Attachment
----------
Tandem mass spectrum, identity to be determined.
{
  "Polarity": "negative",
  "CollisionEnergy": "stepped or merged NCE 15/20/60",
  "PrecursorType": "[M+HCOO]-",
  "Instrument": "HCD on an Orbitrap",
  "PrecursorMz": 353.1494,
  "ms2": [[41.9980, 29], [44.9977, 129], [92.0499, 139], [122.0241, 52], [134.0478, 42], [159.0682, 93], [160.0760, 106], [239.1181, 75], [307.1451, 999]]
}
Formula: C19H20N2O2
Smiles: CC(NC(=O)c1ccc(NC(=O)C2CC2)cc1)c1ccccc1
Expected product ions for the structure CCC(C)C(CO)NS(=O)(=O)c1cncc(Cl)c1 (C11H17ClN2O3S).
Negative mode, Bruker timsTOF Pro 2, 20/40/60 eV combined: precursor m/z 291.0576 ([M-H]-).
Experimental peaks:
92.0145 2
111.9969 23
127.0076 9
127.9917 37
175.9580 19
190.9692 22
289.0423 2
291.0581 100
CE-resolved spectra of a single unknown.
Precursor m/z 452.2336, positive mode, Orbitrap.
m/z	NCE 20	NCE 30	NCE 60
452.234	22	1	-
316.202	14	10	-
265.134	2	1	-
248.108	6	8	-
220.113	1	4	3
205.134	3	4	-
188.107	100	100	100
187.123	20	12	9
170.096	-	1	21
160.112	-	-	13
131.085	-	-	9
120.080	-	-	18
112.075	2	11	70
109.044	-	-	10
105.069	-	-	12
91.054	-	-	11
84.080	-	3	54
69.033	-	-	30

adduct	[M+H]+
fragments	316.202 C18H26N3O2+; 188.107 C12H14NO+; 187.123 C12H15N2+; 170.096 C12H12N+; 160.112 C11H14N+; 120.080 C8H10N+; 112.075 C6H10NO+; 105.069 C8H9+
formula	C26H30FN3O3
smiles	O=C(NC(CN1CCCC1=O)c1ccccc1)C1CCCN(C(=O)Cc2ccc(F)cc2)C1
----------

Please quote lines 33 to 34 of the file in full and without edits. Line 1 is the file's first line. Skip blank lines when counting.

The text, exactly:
187.123	20	12	9
170.096	-	1	21